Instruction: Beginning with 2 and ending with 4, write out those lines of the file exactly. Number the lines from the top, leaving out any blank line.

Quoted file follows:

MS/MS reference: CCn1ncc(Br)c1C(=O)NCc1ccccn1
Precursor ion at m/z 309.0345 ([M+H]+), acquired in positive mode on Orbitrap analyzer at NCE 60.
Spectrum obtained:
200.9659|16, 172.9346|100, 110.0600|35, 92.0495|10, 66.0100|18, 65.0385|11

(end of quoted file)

Precursor ion at m/z 309.0345 ([M+H]+), acquired in positive mode on Orbitrap analyzer at NCE 60.
Spectrum obtained:
200.9659|16, 172.9346|100, 110.0600|35, 92.0495|10, 66.0100|18, 65.0385|11